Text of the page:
The experiential learning component at Columbia is closely tied to the program’s Tamer Center for Social Enterprise. Through the center, students can take part in initiatives such as the International Development Consulting Project Fund or the Nonprofit Board Leadership program.

Research Centers

Columbia has a wide variety of research centers, programs, and institutions that are part of the business school. The centers range from the Program for Financial Studies to the Initiative for Policy Dialogue.

MBA International Study Programs

The Chazen Institute for Global Business is the center for Columbia’s international study program. Students can experience a global business perspective through the Chazen Global Study Tours. Additionally, the Global Immersion Program allows students to engage in the business practices of a foreign country. 

Video Resources on Columbia Academics

Columbia Business School MBA Application

Essays

Here are the prompts for Columbia’s 2021-2022 application:

  • Career Goals

    Essay 1: Through your resume and recommendations, we have a clear sense of your professional path to date. What are your career goals over the next three to five years and what, in your imagination, would be your long-term dream job? (upload file, 500 words)

  • Choose two prompts: Phillips Pathway, Columbia Fit, or Favorite Book

    Essay 2 and 3: Please respond to two (2) of the three (3) essay questions listed below:

    1. The Phillips Pathway for Inclusive Leadership (PPIL) is a new co-curricular program designed to ensure that every CBS student develops the skills to become an ethical and inclusive leader. Through PPIL, students attend programming focused on five essential diversity, equity, and inclusion skills: Creating an Inclusive Environment, Mitigating Bias, Communicating Across Identities, Addressing Systemic Inequity, and Managing Difficult Conversations. Tell us about a time you were challenged around one of these five skills. Describe the situation, the actions you took, and the outcome. (upload file, 250 words)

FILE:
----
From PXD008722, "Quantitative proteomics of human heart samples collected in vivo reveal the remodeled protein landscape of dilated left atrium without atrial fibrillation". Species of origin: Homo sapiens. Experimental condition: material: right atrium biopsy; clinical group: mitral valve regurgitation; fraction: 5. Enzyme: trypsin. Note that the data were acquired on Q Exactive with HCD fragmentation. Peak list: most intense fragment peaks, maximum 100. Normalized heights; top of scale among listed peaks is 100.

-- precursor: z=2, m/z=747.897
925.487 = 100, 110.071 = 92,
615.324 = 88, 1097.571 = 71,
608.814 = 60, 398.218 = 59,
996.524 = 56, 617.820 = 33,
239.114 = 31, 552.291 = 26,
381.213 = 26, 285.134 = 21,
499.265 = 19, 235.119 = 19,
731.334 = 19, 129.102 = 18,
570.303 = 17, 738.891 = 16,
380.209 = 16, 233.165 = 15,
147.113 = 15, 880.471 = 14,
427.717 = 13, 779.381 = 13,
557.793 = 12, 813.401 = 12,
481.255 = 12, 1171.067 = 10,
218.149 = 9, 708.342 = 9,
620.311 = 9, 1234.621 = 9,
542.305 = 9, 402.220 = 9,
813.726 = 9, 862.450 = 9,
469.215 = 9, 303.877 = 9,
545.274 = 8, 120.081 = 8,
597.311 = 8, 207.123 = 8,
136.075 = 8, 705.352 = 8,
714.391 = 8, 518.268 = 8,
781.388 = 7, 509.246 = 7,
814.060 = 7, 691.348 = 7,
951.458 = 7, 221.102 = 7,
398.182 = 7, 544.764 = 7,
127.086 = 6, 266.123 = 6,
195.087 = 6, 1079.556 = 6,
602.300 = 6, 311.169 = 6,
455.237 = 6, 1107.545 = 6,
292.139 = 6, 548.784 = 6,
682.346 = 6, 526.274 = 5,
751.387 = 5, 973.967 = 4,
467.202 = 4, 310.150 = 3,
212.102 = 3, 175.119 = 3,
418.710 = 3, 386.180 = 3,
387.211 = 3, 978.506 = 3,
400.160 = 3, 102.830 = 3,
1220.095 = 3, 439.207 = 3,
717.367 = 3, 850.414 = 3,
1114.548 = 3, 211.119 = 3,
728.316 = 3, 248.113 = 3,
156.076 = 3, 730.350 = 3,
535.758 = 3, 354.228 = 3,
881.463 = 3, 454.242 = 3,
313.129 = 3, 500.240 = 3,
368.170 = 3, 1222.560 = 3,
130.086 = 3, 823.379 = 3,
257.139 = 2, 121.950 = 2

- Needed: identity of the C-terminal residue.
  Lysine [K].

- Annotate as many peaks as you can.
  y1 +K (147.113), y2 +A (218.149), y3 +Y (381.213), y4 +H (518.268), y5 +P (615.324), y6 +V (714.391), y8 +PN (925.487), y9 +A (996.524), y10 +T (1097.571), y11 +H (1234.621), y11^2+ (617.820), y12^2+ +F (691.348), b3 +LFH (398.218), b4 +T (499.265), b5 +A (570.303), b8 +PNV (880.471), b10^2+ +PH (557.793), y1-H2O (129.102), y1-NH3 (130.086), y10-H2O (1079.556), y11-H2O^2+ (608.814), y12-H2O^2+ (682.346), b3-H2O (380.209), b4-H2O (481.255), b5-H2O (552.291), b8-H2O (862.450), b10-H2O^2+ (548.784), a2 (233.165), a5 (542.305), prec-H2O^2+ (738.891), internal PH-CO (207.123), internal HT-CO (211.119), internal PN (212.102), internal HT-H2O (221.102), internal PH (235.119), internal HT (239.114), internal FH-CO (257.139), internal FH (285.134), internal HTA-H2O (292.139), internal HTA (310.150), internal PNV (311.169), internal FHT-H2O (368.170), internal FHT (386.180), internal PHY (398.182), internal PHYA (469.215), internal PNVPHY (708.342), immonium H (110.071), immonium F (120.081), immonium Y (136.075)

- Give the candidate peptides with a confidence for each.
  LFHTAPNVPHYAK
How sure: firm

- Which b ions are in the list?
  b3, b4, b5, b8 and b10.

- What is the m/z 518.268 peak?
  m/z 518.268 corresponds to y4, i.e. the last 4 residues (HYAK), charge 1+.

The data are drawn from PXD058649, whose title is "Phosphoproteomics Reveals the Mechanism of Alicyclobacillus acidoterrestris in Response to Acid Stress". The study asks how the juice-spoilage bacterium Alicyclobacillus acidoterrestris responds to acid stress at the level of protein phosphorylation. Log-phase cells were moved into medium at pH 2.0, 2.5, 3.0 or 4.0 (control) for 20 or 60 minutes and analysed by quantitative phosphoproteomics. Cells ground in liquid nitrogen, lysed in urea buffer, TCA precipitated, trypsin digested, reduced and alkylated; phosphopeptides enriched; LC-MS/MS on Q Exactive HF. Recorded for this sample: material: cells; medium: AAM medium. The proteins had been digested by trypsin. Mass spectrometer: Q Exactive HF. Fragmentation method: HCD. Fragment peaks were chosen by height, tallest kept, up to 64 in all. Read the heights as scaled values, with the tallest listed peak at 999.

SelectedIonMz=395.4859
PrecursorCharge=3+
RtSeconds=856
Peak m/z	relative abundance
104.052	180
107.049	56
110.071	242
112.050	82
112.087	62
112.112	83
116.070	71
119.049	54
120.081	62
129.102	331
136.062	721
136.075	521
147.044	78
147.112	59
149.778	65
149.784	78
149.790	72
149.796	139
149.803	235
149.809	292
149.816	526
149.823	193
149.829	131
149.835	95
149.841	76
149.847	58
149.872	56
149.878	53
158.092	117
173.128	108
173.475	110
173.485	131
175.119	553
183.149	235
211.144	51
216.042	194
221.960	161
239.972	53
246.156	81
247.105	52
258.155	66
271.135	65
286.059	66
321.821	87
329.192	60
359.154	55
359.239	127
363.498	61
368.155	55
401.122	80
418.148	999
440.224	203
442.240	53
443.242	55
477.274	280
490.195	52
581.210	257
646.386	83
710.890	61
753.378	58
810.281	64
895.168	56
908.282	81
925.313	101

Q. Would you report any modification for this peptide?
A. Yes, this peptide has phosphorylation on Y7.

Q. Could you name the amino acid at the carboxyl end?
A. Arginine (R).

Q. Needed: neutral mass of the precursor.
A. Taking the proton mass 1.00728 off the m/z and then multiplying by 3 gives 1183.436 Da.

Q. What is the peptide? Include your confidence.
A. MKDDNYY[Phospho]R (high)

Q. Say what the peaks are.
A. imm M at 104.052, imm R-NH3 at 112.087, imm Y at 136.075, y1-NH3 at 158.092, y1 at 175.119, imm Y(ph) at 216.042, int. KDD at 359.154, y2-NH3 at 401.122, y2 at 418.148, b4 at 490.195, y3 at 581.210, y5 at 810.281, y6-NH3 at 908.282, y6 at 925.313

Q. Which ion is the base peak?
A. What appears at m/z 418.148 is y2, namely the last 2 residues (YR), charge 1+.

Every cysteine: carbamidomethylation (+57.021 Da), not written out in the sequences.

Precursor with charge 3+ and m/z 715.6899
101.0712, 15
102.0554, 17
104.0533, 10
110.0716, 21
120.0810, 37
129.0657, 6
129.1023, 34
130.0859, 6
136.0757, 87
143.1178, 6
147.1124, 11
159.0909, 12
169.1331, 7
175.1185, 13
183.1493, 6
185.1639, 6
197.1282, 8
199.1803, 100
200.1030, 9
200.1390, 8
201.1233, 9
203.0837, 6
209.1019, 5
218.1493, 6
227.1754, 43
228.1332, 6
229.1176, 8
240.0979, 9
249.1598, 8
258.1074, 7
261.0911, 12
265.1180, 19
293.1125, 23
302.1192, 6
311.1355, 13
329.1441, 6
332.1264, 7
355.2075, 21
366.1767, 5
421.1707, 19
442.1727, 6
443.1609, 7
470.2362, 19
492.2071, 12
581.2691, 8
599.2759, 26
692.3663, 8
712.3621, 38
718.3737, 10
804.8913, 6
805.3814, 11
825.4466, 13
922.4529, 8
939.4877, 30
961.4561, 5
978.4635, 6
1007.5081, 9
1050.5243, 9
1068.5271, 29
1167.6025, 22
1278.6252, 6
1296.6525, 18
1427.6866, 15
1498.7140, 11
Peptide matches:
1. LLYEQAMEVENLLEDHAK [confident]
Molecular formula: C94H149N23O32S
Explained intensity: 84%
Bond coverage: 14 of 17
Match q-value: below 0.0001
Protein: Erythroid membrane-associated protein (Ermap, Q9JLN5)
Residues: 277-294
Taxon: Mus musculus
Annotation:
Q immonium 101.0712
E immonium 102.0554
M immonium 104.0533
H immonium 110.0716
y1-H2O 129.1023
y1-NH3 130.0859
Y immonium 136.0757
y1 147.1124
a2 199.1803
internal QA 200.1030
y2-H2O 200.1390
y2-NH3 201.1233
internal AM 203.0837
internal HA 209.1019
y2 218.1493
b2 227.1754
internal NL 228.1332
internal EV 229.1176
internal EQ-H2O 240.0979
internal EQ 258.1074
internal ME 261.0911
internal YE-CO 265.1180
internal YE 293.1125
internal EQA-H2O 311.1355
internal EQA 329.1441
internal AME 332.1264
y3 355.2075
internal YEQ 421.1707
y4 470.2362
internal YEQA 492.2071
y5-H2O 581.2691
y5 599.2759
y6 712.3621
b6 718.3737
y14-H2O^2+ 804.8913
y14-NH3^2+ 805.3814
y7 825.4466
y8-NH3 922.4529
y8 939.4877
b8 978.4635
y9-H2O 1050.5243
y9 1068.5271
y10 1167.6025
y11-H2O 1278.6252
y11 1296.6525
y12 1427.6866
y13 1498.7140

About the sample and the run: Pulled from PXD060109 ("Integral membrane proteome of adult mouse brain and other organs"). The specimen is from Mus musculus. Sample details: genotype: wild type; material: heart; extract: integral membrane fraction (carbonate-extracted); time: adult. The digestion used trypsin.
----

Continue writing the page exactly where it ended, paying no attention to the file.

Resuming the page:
2. Why do you feel Columbia Business School is a good fit for you? (upload file, 250 words)

    3. Tell us about your favorite book, movie, or song and why it resonates with you. (upload file, 250 words)

  • Reapplicant Essay

    Reapplicant Essay. How have you enhanced your candidacy since your previous application? Please detail your progress since you last applied and reiterate how you plan to achieve your immediate and long term post-MBA professional goals. (upload file, 500 words)

Letters of Recommendation 

The recommender questions in the 2021-2022 Columbia Application are as follows:

  • Compare to other well-qualified individuals — How do the candidate’s performance, potential, background, or personal qualities compare to those of other well-qualified individuals in similar roles? Please provide specific examples. (PDF)
  • Constructive feedback and the applicant’s response — Describe the most important piece of constructive feedback you have given the applicant. Please detail the circumstances and the applicant’s response. (PDF)

Video Resources on Columbia Admissions

Columbia Business School MBA Admissions Interviews

Columbia’s MBA admissions interviews are conducted by alumni ambassadors. Columbia’s admissions office aims to complete the evaluation process for each application within 10 weeks. Often, you can receive an admissions decision within a few days or a week of conducting your interview.

For more on this, see our Columbia MBA Interview Guide.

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What Makes Columbia Business School Unique?

J- Term: January entry for the full-time MBA. You study through the summer and complete the degree in a shorter time period, making this a great fit for sponsored students, who want to return quickly to their firm, and for family business candidates who do not need an internship. Also, winning admission to this program is generally easier than the August entry program.

Value Investing Program: This program is selective and you must apply once you’re already a student.

Early Decision Program: This gives some advantage over Regular Decision, but you have to put down a $6,000 non-refundable deposit on short notice once offered admission.

The Tamer Centre for Social Enterprise

The NYC Location: Facilitates getting great adjunct faculty into the classroom and provides unique opportunities through programs such as:

  • Master Classes offer hands-on, project-based electives for second-year MBA students.
  • Immersion Seminars bring students to the offices of local companies for candid discussions with senior executives. Industries covered have included finance, consulting, luxury retail, technology, and more.
  • In-Semester Internships allow students to gain work experience with NYC-area companies during the semester and are offered to both full-time and J-Term students. These are especially useful to students who plan to enter fields in which they have no experience — it’s much easier for a company to say “yes” to a short internship placement than a months-long summer internship or a full-time role, and good performance in a short internship can lead to a larger role later.

*All data retrieved from the Columbia Business School MBA Program webpages, unless otherwise stated.